Freddie Mac’s latest Primary Mortgage Market Survey (PMMS) for the week ending July 13, 2023, shows that the 30-year fixed-rate mortgage (FRM) steadily nearing the 7%-mark, averaging 6.96%, up 15 basis points over last week’s average of 6.81%. A year ago at this time, the 30-year FRM averaged 5.51%.
Also this week, the 15-year FRM averaged 6.30%, up from last week when it averaged 6.24%. A year ago at this time, the 15-year FRM averaged 4.67%.
“Mortgage rates increased to their highest level since November 2022, the last time rates broke 7%,” said Sam Khater, Freddie Mac’s Chief Economist. “Incoming data suggest that inflation is softening, falling to its lowest annual rate in more than two years. However, increases in housing costs, which account for a large share of inflation, remain stubbornly high, mainly due to low inventory relative to demand.”
The U.S. Bureau of Labor Statistics (BLS) reported yesterday that inflation is cooling, as Federal Reserve continues its taming of the fed funds rate. The BLS reported that the Consumer Price Index (CPI) rose 3% in the year through June 2023, less than the 4% increase in the year through May, and just a third of its near 9% peak recorded last summer.
“The Freddie Mac fixed rate for a 30-year mortgage continued to rise for a third week in a row, increasing by 0.15 percentage points to 6.96% this week,” added Realtor.com Economist Jiayi Xu. “Meanwhile, the headline inflation rate continued to cool in June, rising 0.2% from May and up 3.0% from a year ago, the smallest annual increase since March 2021. The core inflation rate, excluding volatile food and energy prices, slid to 4.8%, registering the slowest annual growth since October 2021. More importantly, the 0.2% monthly increase in core inflation aligns with a 1.9% annual rate of change if sustained, the lowest since February 2021. Looking ahead, we may continue to expect the inflation slowdown as the growth in the shelter index, the largest contributor to inflation growth, passed its peak in April and has since been on a downward trend.”
As mortgage rates shifted upward, the Mortgage Bankers Association (MBA) reported that an uptick in FHA and VA apps pushed overall mortgage application volume upward week-over-week, rising 0.9% over the previous week.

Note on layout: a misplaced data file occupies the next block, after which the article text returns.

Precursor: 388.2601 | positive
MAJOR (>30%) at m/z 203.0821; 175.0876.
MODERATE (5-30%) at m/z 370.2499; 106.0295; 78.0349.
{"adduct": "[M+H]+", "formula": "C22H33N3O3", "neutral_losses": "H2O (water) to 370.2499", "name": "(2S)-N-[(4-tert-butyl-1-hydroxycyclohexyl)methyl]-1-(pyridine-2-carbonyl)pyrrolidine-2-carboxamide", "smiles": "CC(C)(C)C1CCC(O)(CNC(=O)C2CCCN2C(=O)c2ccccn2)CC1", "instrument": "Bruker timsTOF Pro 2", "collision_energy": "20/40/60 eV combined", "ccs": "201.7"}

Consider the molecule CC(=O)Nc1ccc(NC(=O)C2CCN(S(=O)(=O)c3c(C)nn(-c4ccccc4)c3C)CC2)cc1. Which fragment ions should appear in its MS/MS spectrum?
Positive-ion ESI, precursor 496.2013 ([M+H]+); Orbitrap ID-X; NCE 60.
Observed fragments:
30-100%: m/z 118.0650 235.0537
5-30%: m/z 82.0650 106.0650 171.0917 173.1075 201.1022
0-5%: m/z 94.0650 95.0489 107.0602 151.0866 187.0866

“The increase was led by small gains in FHA and VA purchase applications,” noted MBA President and CEO Robert D. Broeksmit. “MBA still expects mortgage rates to decline to around 6% by the end of the year, which should bring more buyers into the market.”
The U.S. Department of Labor (DOL) reports that for the week ending July 8, the advance figure for seasonally adjusted initial unemployment claims was 237,000, a decrease of 12,000 from the previous week's revised level. The advance seasonally adjusted insured unemployment rate was 1.2% for the week ending July 1, unchanged from the previous week's unrevised rate.
“While the improvement in inflation is encouraging, the level itself is still well above the 2% target,” said Xu. “In addition, the strong job market will continue to drive demand in the economy, fuel price increases and contribute to higher inflation. As a result, it is still highly likely that an additional rate hike will occur later in July. Nevertheless, today's encouraging inflation data could be used as a basis for another ‘wait-and-see’ approach in the upcoming FOMC meeting, which may help reverse the recent rise in mortgage rates. This, in turn, would create a more favorable environment for those looking to purchase a home in the coming fall season.”
Despite all the forces at play in the homeownership game, a recent study from the National Association of Realtors (NAR) found that a lack of inventory is providing a major hurdle for those on the path the homeownership. Amid a significant shortage of housing supply in 2022, 32% of Realtors named a lack of inventory as the most important factor limiting potential clients from making a purchase, according to the NAR 2023 Member Profile.
“The strong labor market data indicates that households continue to be in a good economic position and can approach various purchases, including housing, with some confidence,” added Xu. “Nevertheless, elevated mortgage rates and still-high housing prices continue to present significant challenges for home buyers, slowing home purchases and putting pressures on home and rental prices. While both buyers and sellers have pulled back their activities from the pandemic-era frenzy, buyers have adapted more quickly to the higher mortgage rate environment as we started to see a declining number of homes for sale on a yearly basis starting in late June. Looking ahead, we expect the existing home for-sale inventory will experience a modest drop of 5% for the year as a whole. Fortunately for buyers, new homes remain an option, as builders are continuing to add homes with a somewhat greater focus on affordable price points.”